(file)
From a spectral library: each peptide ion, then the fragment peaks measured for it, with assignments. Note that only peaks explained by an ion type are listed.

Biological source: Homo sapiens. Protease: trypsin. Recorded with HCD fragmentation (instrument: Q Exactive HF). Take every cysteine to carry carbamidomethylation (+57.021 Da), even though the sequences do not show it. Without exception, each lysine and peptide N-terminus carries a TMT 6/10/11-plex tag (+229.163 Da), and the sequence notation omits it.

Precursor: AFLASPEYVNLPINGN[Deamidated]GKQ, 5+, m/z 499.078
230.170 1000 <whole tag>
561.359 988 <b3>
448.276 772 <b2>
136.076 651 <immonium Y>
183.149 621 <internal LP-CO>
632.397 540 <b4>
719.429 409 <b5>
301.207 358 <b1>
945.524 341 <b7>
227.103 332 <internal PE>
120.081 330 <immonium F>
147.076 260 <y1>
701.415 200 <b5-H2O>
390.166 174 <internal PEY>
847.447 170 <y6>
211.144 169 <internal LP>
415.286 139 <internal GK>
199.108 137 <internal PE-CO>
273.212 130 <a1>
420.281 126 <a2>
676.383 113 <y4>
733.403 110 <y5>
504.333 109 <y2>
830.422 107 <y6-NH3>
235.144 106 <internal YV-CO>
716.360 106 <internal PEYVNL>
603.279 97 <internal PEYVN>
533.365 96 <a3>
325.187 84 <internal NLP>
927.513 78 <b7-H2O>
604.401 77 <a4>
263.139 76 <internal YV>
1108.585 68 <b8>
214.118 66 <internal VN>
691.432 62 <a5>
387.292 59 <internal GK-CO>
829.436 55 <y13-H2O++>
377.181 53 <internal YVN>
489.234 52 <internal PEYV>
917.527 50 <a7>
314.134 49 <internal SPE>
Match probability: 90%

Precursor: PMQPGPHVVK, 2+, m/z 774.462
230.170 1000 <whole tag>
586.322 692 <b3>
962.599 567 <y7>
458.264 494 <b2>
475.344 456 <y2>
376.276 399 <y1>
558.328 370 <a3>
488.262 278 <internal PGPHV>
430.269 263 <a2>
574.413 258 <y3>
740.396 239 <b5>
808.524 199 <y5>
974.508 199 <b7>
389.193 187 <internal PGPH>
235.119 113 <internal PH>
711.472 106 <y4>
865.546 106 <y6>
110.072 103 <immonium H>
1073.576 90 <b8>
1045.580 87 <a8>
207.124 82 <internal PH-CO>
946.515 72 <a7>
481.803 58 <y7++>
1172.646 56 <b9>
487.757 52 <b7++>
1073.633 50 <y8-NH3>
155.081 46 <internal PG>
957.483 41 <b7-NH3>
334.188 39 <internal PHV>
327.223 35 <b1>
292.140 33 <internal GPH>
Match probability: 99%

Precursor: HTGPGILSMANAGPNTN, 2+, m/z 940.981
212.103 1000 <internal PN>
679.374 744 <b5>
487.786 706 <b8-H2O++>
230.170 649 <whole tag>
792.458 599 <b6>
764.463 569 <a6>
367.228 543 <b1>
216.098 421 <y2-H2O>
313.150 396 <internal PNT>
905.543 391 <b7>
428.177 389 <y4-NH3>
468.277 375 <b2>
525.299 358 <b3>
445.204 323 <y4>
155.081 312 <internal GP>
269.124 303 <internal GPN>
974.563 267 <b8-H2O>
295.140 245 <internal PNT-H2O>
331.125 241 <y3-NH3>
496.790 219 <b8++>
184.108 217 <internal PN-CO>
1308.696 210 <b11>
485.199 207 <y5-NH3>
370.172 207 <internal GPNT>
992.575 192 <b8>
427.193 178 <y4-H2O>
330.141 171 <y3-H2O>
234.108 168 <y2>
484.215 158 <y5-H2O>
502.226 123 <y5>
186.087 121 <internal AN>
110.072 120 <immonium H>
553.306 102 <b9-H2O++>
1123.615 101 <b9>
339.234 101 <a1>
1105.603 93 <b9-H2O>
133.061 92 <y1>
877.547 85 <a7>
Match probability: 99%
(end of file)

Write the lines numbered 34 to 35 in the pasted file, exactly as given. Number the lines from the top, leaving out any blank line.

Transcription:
604.401 77 <a4>
263.139 76 <internal YV>